9 ways to start networking

Networking is a must no matter where you are in your career.

Use social networking sites.
Reconnect with old peers/colleagues and make new connections with people in your industry—they might post helpful content, share job openings or be a mutual connection for future opportunities.

Request informational interviews.
Use the template below to contact people who work at companies you’re targeting (and check out our cheat sheet on informational interviews). It’s ok if you don’t know them—just try to find a shared interest like your alma mater or a mutual friend/colleague. Note: you’re only asking for info, not a referral, at this point.

Avoid reaching out to recruiters (they get bombarded with requests and might not have many details on a specific department).

Join professional pages or groups online.
Plug into relevant professional groups online. Members will post about events, industry news and companies that are hiring.

Attend relevant Meetups or events.
Target educational Meetup events (e.g., Python Tech & Coding Night) which attract a mix of professionals to network with. Meetups specific to job searching or networking will attract a lot of job seekers, so it’s not as easy for you to be seen.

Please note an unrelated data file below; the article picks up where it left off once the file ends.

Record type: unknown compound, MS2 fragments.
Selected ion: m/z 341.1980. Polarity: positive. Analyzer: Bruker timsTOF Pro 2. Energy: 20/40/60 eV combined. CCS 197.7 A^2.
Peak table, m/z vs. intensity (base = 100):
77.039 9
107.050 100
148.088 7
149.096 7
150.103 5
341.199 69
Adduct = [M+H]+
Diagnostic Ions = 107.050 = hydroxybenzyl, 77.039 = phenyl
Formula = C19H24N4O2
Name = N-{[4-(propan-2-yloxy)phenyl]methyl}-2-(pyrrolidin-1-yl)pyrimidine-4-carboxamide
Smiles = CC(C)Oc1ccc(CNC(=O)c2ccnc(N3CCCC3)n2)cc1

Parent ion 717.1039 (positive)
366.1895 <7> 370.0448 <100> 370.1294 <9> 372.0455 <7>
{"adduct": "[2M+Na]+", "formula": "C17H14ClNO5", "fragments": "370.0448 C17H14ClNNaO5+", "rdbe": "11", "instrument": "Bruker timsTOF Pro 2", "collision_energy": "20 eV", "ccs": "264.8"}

Tip: When you attend a meetup, ask if they have a dedicated Slack channel you can join. Members and recruiters will post job opportunities in meetup group channels.

Attend career fairs.
Get guaranteed face-time with company recruiters. Before the fair, choose companies to target, research them and prep your talking points. Always bring copies of your resume.

Join professional associations.
These groups usually send regular newsletters/emails with industry updates, upcoming conferences/events and networking opportunities. Plus, professional networks look great on your resume. Search Google for professional associations in your field (e.g., AIPMM: The Association of International Product Marketing & Management).

Create business cards.
Be prepared for unexpected networking opportunities. Create business cards that have your name, title, personal phone and email address on them.

Attend relevant conferences/conventions.
It can be expensive to attend conferences without company sponsorship, but it’s a great way to meet employed professionals (with employer connections). Strike up conversations at sessions, while exploring the exhibit hall, or attending the daily events like happy hours and welcome/closing ceremonies.

Volunteer in a role that showcases your expertise—if you’re a developer, for example, volunteer for an org that teaches youth to code. This is a good place to meet professionals who share your interests and it’s perfect for building your resume.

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